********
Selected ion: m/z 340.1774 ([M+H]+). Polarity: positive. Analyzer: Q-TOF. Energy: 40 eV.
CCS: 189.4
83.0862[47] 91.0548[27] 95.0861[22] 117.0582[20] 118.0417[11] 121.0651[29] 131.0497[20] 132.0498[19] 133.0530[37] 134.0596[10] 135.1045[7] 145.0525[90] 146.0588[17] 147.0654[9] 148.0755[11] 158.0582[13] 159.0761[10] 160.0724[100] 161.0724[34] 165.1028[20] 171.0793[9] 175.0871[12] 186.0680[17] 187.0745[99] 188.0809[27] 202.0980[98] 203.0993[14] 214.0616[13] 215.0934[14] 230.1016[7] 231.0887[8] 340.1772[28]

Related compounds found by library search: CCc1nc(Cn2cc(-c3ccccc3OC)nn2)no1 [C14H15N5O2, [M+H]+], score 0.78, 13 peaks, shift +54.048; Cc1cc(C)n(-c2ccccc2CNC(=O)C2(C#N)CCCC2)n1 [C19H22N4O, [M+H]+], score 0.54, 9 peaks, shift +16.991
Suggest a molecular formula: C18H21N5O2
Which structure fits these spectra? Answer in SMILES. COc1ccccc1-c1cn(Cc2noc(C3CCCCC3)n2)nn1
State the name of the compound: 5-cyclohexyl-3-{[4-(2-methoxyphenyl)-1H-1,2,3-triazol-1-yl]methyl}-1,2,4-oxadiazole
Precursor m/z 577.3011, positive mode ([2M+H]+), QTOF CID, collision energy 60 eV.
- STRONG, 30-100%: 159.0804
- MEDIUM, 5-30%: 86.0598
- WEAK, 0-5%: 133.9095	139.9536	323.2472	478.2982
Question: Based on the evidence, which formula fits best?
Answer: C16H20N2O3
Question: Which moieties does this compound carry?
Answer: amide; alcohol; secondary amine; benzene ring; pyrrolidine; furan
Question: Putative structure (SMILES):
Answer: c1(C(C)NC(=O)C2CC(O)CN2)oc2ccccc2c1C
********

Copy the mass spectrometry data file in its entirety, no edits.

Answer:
Selected ion: m/z 340.1774 ([M+H]+). Polarity: positive. Analyzer: Q-TOF. Energy: 40 eV.
CCS: 189.4
83.0862[47] 91.0548[27] 95.0861[22] 117.0582[20] 118.0417[11] 121.0651[29] 131.0497[20] 132.0498[19] 133.0530[37] 134.0596[10] 135.1045[7] 145.0525[90] 146.0588[17] 147.0654[9] 148.0755[11] 158.0582[13] 159.0761[10] 160.0724[100] 161.0724[34] 165.1028[20] 171.0793[9] 175.0871[12] 186.0680[17] 187.0745[99] 188.0809[27] 202.0980[98] 203.0993[14] 214.0616[13] 215.0934[14] 230.1016[7] 231.0887[8] 340.1772[28]

Related compounds found by library search: CCc1nc(Cn2cc(-c3ccccc3OC)nn2)no1 [C14H15N5O2, [M+H]+], score 0.78, 13 peaks, shift +54.048; Cc1cc(C)n(-c2ccccc2CNC(=O)C2(C#N)CCCC2)n1 [C19H22N4O, [M+H]+], score 0.54, 9 peaks, shift +16.991
Suggest a molecular formula: C18H21N5O2
Which structure fits these spectra? Answer in SMILES. COc1ccccc1-c1cn(Cc2noc(C3CCCCC3)n2)nn1
State the name of the compound: 5-cyclohexyl-3-{[4-(2-methoxyphenyl)-1H-1,2,3-triazol-1-yl]methyl}-1,2,4-oxadiazole
Precursor m/z 577.3011, positive mode ([2M+H]+), QTOF CID, collision energy 60 eV.
- STRONG, 30-100%: 159.0804
- MEDIUM, 5-30%: 86.0598
- WEAK, 0-5%: 133.9095	139.9536	323.2472	478.2982
Question: Based on the evidence, which formula fits best?
Answer: C16H20N2O3
Question: Which moieties does this compound carry?
Answer: amide; alcohol; secondary amine; benzene ring; pyrrolidine; furan
Question: Putative structure (SMILES):
Answer: c1(C(C)NC(=O)C2CC(O)CN2)oc2ccccc2c1C